My Husband is Watching Porn... Part 2

Last week I shared the first portion of a resource from Freedom Fight, one of the online ministries my husband uses and recommends. Thank you to everyone who gave feedback on that section: each of you made some very good points. My apologies to anyone who found that post triggering.

Part of our reality is that even those who are truly trying to "get it" (i.e. our pain and trauma and frightening ongoing reality) struggle to do so. However, I still appreciate that they are trying and I still want to work with those in any system (church, therapy community, justice system) who are open to listening to our stories—even if we have been hurt in some of these systems before. Particularly when it comes to The Body, we need to keep talking so that there can be growth and healing, as well as better care and discipleship for those coming along in the next generation.

Today I give you the last part of Ted's hand out. Let me know below what feels helpful... and also if anything feels off or hurtful.


Boundaries

We’ve talked about how anger is a natural, normal and even helpful response many wives have when dealing with a husband who is caught up with porn. In this segment, I want to make a suggestion as to how best to use that anger so that it serves a constructive purpose.

One of the most helpful things we’ve seen wives do when dealing with their husband’s porn habit is set firm boundaries.

In a recent survey, 39% of respondents said they either regretted not setting enough boundaries, not being firm enough in setting the boundary or following up on it, or not setting them sooner. One wife says, “Boundaries helped me to gain clarity and to know what I can live with and what I can’t live with. I regret that I was not more persistent in boundaries.”

Your boundaries should include things you need to see him doing like pursuing recovery, accountability, internet filtering, etc. as well as those things that are out of bounds like sexually acting out and other triggering activities. The goal of boundaries is to keep you safe and promote healing. It can be helpful to have a counselor who can support you as you make boundary requests.

The wife’s firm stance can truly be a powerful tool in the hand of God to help “redeem” her husband and salvage their marriage. Jay Pyatt, who is now a professional mentor for sex addicts shares about his own story when he says, “In 2010, my wife took the courageous step to confront me one more time. Seven years later we live a life I could never imagine.”

Now I realize some wives struggle with the actual words to say when initiating a conversation about boundaries. Dr. Kevin Skinner, Certified Sex Addiction Therapist Trainer, teaches wives to use the following statement before they tell their husbands their conditions moving forward: I love you and I don’t want to do this, but I can't live this way any more. This statement is a great example of being both gracious and firm when you set boundaries.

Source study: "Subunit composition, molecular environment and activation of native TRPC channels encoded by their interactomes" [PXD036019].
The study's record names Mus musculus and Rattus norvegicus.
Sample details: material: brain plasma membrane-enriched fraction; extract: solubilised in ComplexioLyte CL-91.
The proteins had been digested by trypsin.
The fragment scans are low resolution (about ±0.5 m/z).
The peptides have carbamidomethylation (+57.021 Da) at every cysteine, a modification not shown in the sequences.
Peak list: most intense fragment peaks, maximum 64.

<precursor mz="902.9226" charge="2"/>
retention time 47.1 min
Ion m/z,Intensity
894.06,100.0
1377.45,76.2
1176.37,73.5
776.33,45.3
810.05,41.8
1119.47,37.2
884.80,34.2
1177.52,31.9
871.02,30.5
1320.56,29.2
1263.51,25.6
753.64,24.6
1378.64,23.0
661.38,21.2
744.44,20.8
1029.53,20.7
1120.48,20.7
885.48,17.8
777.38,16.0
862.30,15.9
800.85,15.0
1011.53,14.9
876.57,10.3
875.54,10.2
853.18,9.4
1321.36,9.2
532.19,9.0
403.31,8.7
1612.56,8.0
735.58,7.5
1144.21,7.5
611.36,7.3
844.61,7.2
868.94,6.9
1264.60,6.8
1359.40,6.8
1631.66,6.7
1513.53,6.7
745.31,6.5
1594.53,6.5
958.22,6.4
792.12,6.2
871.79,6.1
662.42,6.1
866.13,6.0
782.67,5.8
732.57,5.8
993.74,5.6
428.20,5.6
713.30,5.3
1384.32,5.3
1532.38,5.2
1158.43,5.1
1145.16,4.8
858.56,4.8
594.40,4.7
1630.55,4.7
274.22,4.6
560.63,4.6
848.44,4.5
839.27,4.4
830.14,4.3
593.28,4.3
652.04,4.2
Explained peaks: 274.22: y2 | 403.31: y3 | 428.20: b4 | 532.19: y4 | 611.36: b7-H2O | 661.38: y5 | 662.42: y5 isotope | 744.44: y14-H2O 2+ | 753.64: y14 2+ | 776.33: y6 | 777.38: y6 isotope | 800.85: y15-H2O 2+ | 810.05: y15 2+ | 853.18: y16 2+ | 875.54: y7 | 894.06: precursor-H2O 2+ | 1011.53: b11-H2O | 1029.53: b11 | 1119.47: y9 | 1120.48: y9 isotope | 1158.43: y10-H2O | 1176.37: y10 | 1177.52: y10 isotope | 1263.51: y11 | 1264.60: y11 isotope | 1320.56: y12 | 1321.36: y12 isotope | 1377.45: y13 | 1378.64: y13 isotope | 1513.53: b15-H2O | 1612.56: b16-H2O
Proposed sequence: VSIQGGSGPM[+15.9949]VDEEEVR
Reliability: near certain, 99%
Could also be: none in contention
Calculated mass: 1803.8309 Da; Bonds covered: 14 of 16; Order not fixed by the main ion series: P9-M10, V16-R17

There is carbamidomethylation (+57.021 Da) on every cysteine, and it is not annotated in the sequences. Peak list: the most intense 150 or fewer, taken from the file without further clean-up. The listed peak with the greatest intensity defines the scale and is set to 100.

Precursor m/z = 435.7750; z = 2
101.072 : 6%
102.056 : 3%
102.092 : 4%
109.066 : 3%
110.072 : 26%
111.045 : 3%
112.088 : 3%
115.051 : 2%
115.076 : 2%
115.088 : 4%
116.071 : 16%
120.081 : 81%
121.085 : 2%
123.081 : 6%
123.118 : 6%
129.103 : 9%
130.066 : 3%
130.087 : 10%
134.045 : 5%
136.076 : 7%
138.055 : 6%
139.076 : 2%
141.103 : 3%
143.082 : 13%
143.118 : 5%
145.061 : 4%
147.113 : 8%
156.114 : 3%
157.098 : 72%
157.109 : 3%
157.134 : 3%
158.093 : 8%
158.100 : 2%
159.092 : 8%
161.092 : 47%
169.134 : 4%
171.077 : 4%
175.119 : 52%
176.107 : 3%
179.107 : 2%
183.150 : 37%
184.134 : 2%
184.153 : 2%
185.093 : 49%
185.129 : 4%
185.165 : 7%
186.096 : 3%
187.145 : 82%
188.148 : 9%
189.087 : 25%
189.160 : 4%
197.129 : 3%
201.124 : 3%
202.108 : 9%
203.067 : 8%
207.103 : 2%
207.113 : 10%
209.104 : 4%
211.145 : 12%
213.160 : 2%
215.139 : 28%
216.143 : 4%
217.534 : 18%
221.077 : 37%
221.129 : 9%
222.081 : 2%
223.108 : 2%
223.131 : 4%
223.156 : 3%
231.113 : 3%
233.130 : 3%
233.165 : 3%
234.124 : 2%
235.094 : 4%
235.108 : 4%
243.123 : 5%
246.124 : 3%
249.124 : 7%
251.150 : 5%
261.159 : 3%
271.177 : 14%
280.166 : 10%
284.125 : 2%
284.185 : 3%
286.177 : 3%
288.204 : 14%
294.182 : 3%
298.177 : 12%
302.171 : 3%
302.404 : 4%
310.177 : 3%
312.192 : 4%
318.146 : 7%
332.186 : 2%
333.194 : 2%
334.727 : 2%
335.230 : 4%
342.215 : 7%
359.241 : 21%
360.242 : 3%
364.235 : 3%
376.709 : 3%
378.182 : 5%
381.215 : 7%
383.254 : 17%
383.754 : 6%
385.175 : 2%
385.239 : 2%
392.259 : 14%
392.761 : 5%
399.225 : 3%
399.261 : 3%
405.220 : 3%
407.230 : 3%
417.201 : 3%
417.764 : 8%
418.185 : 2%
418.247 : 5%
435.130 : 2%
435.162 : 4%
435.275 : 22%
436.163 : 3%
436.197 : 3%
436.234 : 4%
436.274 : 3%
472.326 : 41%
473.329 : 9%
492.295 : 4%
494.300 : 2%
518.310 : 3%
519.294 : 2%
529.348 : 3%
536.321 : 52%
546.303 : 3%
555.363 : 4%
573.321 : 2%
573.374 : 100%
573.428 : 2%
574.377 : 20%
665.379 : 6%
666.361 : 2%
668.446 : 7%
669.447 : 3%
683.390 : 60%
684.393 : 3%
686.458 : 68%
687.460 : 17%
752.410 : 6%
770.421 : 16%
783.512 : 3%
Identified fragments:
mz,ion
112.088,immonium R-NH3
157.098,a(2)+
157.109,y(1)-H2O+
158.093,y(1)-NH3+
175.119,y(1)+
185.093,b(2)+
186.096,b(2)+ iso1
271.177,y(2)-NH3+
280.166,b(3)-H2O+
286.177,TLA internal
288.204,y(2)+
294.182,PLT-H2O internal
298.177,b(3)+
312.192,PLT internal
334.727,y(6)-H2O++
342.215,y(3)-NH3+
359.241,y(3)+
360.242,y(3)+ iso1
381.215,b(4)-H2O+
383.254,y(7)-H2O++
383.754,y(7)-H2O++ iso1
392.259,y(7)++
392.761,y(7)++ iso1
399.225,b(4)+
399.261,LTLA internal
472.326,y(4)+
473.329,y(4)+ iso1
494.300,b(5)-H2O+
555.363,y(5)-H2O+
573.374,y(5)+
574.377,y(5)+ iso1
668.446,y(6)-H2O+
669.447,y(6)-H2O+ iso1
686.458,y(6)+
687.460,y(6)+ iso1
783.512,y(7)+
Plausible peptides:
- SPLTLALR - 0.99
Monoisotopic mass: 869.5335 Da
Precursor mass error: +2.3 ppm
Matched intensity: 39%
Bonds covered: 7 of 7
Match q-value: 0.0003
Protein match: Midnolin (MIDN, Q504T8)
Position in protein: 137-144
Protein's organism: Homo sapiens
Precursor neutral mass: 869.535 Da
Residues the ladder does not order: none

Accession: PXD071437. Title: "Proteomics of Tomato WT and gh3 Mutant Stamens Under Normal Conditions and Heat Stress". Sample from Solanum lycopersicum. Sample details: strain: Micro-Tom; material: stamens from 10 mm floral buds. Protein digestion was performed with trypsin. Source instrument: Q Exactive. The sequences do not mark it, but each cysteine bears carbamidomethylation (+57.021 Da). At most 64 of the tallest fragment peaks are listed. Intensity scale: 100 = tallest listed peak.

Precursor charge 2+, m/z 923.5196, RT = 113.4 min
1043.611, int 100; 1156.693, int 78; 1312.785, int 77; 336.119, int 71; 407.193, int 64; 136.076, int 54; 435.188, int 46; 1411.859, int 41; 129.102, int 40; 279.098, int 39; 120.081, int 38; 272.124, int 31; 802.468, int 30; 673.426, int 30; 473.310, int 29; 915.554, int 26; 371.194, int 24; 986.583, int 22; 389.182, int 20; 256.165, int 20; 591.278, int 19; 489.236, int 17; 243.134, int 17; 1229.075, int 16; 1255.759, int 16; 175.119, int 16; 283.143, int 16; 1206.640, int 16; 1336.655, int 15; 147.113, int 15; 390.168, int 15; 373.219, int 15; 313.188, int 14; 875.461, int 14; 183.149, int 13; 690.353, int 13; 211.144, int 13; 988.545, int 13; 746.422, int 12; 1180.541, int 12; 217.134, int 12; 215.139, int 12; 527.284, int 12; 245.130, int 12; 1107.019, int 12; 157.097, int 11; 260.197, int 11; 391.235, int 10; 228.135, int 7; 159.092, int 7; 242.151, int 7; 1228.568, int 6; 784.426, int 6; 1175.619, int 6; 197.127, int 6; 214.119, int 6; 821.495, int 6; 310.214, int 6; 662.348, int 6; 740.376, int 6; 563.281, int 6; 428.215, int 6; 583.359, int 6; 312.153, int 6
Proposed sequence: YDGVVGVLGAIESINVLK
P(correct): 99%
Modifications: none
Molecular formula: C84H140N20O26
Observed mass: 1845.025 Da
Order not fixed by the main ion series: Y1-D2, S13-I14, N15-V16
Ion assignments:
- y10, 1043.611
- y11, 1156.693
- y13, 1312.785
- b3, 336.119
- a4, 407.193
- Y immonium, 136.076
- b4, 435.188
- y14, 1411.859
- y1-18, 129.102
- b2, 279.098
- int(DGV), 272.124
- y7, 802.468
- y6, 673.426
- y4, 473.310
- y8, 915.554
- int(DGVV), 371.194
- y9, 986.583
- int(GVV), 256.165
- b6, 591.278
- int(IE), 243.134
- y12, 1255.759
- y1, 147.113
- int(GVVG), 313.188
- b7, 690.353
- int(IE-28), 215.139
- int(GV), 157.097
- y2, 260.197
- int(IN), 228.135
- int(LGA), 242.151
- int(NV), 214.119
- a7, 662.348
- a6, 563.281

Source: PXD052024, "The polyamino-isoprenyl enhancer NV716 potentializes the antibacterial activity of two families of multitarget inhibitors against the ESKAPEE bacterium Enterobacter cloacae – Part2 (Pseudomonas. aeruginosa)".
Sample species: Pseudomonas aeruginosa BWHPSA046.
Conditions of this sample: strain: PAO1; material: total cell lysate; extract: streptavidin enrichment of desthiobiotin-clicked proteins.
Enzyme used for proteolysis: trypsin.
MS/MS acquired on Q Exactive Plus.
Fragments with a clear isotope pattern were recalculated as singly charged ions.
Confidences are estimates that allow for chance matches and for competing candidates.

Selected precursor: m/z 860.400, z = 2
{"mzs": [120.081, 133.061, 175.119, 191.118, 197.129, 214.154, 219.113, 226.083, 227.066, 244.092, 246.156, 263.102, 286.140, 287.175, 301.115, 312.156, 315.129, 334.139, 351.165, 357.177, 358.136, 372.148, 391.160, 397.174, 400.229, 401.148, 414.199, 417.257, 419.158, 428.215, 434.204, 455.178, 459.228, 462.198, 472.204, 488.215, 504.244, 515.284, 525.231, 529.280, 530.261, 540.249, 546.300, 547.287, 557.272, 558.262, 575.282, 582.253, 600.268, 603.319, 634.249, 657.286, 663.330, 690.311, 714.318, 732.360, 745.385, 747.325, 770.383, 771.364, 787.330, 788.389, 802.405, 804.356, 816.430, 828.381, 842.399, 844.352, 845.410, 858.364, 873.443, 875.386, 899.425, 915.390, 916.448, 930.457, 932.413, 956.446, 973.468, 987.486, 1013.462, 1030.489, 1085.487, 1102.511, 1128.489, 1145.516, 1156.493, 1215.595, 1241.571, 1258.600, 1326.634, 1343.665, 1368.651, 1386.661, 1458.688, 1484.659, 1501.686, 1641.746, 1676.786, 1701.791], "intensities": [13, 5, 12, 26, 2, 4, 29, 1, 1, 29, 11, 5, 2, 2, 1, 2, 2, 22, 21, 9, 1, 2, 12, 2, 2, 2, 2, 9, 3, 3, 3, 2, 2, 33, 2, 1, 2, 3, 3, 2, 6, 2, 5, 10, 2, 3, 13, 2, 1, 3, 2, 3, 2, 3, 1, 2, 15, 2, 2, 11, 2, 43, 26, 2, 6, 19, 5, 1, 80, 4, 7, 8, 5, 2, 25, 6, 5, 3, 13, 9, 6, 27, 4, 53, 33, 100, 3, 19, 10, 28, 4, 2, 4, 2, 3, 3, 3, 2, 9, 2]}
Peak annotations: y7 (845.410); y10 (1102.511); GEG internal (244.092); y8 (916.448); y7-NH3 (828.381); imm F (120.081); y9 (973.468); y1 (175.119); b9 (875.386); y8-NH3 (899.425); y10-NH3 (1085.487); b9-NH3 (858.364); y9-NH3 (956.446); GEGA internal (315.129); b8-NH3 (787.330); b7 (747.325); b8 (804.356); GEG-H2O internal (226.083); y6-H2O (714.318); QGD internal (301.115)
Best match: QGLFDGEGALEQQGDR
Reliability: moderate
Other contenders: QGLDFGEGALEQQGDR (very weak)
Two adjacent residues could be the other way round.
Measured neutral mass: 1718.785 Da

One very important boundary is to insist that he get help for his sexual acting out. You’ll also want to make sure you’re being clear in your expectations. Be specific. Don't just say, I want you to do better. Tell your husband specifically what you expect from him so you’re both on the same page. It can be helpful to remind your husband that your boundaries are not an attempt to control him but a necessary step to protect you and the sanctity of your marriage as well as promote your husband’s healing.

Hopefully this helps you better understand your role in helping your marriage heal and recover from the poison of porn. Remember, in your anger, pursue those outcomes that are going to be constructive and lead to growth for you both. We trust God will give you wisdom as you strive to implement these principles in your own personal situation.


Lisa says: if at times you failed to pursue specific outcomes in your anger... join the club. In the righteous indignation (or rage) we sometimes feel early on, we just express fury at the sin and the consequences of it on our lives, our children's lives, the lives of those in our community, etc. It's the nature of that early anger for many of us.

However, as I've mentioned in other blog posts on anger: in time it becomes possible to move from anger at him to anger at the sin (and addiction). Eventually we can harness the energy of the anger and use it to take positive action for everyone. Later yet (when life is safer) we might find ourselves increasingly able to by-pass anger altogether and enter into grief: where we find God waiting to comfort and heal us.

That's the kind of thing that's hard "to get" without having walked this journey for a long time. However, I still appreciate it when someone trying to understand our situation doesn't vilify our anger, but rather sees it as the natural, and (for the most part) helpful response to evil that it is.

Thanks Ted, and thanks Community!


Long after the fire of the anger has died down, we have an ongoing source of strength in our loving God.

This article was written by:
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Lisa Taylor

Lisa is a PSA trauma survivor, counselor and award-winning author living with her kids & recovering husband in New Zealand. She runs groups and sees international clients via Naked Truth Recovery.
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